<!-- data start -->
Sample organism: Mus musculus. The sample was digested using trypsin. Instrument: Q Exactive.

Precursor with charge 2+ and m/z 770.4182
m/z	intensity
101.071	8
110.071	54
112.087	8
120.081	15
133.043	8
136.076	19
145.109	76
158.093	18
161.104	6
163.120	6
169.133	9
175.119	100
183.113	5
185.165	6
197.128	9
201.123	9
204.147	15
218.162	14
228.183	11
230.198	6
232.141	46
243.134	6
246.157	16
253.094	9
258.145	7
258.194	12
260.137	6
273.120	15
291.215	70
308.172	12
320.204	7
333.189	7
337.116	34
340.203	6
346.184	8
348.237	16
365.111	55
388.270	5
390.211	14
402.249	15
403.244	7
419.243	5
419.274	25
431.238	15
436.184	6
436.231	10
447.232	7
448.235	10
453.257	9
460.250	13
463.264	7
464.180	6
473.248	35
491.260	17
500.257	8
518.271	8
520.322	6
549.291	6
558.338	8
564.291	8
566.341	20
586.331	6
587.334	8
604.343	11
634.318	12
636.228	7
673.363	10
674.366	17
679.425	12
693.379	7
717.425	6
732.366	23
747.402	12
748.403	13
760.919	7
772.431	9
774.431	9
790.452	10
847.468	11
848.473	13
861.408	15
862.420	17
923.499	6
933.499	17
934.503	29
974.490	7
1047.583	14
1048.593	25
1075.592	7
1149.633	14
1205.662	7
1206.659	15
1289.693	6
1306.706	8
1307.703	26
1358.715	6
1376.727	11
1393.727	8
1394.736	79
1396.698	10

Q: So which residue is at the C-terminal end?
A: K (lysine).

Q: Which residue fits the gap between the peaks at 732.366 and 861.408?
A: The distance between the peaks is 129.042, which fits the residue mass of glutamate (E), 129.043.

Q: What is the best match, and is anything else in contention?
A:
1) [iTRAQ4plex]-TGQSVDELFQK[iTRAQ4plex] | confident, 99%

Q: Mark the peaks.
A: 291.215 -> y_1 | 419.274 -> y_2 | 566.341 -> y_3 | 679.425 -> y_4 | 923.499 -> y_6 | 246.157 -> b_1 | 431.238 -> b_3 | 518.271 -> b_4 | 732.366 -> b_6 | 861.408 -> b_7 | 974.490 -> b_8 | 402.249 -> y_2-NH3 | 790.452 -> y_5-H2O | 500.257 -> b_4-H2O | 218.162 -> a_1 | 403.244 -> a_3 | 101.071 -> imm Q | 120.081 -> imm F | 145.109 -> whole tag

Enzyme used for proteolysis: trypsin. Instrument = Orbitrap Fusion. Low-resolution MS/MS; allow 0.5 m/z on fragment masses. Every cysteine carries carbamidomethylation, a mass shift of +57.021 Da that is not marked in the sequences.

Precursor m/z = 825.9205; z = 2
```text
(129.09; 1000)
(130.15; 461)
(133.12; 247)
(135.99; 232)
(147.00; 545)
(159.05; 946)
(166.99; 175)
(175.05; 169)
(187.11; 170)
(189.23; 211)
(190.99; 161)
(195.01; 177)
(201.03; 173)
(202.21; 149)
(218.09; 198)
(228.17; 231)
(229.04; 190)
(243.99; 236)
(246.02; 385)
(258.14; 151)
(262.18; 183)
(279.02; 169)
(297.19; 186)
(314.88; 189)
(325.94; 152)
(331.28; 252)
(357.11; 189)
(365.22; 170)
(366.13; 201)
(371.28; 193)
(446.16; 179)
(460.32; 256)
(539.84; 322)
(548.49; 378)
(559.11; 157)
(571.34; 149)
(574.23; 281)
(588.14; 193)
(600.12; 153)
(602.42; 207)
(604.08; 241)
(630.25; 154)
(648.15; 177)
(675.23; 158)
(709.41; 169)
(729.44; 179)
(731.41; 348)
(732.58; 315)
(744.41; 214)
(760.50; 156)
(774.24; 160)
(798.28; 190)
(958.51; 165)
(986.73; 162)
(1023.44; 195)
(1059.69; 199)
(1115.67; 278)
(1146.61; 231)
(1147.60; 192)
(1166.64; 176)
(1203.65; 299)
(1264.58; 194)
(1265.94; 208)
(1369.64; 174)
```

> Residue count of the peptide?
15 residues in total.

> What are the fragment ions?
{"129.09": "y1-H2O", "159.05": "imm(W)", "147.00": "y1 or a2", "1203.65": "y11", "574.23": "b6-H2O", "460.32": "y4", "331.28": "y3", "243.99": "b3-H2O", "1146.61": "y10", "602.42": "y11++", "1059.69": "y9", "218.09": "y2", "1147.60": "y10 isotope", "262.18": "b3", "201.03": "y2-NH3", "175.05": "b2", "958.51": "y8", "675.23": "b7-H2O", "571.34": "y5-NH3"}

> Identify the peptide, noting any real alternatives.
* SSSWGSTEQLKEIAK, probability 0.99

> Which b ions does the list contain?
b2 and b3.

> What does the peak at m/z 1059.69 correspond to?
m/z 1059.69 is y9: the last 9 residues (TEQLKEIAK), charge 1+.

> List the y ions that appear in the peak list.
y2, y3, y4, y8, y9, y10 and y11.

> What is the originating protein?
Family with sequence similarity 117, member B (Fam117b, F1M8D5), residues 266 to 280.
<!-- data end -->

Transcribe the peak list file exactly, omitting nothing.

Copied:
Sample organism: Mus musculus. The sample was digested using trypsin. Instrument: Q Exactive.

Precursor with charge 2+ and m/z 770.4182
m/z	intensity
101.071	8
110.071	54
112.087	8
120.081	15
133.043	8
136.076	19
145.109	76
158.093	18
161.104	6
163.120	6
169.133	9
175.119	100
183.113	5
185.165	6
197.128	9
201.123	9
204.147	15
218.162	14
228.183	11
230.198	6
232.141	46
243.134	6
246.157	16
253.094	9
258.145	7
258.194	12
260.137	6
273.120	15
291.215	70
308.172	12
320.204	7
333.189	7
337.116	34
340.203	6
346.184	8
348.237	16
365.111	55
388.270	5
390.211	14
402.249	15
403.244	7
419.243	5
419.274	25
431.238	15
436.184	6
436.231	10
447.232	7
448.235	10
453.257	9
460.250	13
463.264	7
464.180	6
473.248	35
491.260	17
500.257	8
518.271	8
520.322	6
549.291	6
558.338	8
564.291	8
566.341	20
586.331	6
587.334	8
604.343	11
634.318	12
636.228	7
673.363	10
674.366	17
679.425	12
693.379	7
717.425	6
732.366	23
747.402	12
748.403	13
760.919	7
772.431	9
774.431	9
790.452	10
847.468	11
848.473	13
861.408	15
862.420	17
923.499	6
933.499	17
934.503	29
974.490	7
1047.583	14
1048.593	25
1075.592	7
1149.633	14
1205.662	7
1206.659	15
1289.693	6
1306.706	8
1307.703	26
1358.715	6
1376.727	11
1393.727	8
1394.736	79
1396.698	10

Q: So which residue is at the C-terminal end?
A: K (lysine).

Q: Which residue fits the gap between the peaks at 732.366 and 861.408?
A: The distance between the peaks is 129.042, which fits the residue mass of glutamate (E), 129.043.

Q: What is the best match, and is anything else in contention?
A:
1) [iTRAQ4plex]-TGQSVDELFQK[iTRAQ4plex] | confident, 99%

Q: Mark the peaks.
A: 291.215 -> y_1 | 419.274 -> y_2 | 566.341 -> y_3 | 679.425 -> y_4 | 923.499 -> y_6 | 246.157 -> b_1 | 431.238 -> b_3 | 518.271 -> b_4 | 732.366 -> b_6 | 861.408 -> b_7 | 974.490 -> b_8 | 402.249 -> y_2-NH3 | 790.452 -> y_5-H2O | 500.257 -> b_4-H2O | 218.162 -> a_1 | 403.244 -> a_3 | 101.071 -> imm Q | 120.081 -> imm F | 145.109 -> whole tag

Enzyme used for proteolysis: trypsin. Instrument = Orbitrap Fusion. Low-resolution MS/MS; allow 0.5 m/z on fragment masses. Every cysteine carries carbamidomethylation, a mass shift of +57.021 Da that is not marked in the sequences.

Precursor m/z = 825.9205; z = 2
```text
(129.09; 1000)
(130.15; 461)
(133.12; 247)
(135.99; 232)
(147.00; 545)
(159.05; 946)
(166.99; 175)
(175.05; 169)
(187.11; 170)
(189.23; 211)
(190.99; 161)
(195.01; 177)
(201.03; 173)
(202.21; 149)
(218.09; 198)
(228.17; 231)
(229.04; 190)
(243.99; 236)
(246.02; 385)
(258.14; 151)
(262.18; 183)
(279.02; 169)
(297.19; 186)
(314.88; 189)
(325.94; 152)
(331.28; 252)
(357.11; 189)
(365.22; 170)
(366.13; 201)
(371.28; 193)
(446.16; 179)
(460.32; 256)
(539.84; 322)
(548.49; 378)
(559.11; 157)
(571.34; 149)
(574.23; 281)
(588.14; 193)
(600.12; 153)
(602.42; 207)
(604.08; 241)
(630.25; 154)
(648.15; 177)
(675.23; 158)
(709.41; 169)
(729.44; 179)
(731.41; 348)
(732.58; 315)
(744.41; 214)
(760.50; 156)
(774.24; 160)
(798.28; 190)
(958.51; 165)
(986.73; 162)
(1023.44; 195)
(1059.69; 199)
(1115.67; 278)
(1146.61; 231)
(1147.60; 192)
(1166.64; 176)
(1203.65; 299)
(1264.58; 194)
(1265.94; 208)
(1369.64; 174)
```

> Residue count of the peptide?
15 residues in total.

> What are the fragment ions?
{"129.09": "y1-H2O", "159.05": "imm(W)", "147.00": "y1 or a2", "1203.65": "y11", "574.23": "b6-H2O", "460.32": "y4", "331.28": "y3", "243.99": "b3-H2O", "1146.61": "y10", "602.42": "y11++", "1059.69": "y9", "218.09": "y2", "1147.60": "y10 isotope", "262.18": "b3", "201.03": "y2-NH3", "175.05": "b2", "958.51": "y8", "675.23": "b7-H2O", "571.34": "y5-NH3"}

> Identify the peptide, noting any real alternatives.
* SSSWGSTEQLKEIAK, probability 0.99

> Which b ions does the list contain?
b2 and b3.

> What does the peak at m/z 1059.69 correspond to?
m/z 1059.69 is y9: the last 9 residues (TEQLKEIAK), charge 1+.

> List the y ions that appear in the peak list.
y2, y3, y4, y8, y9, y10 and y11.

> What is the originating protein?
Family with sequence similarity 117, member B (Fam117b, F1M8D5), residues 266 to 280.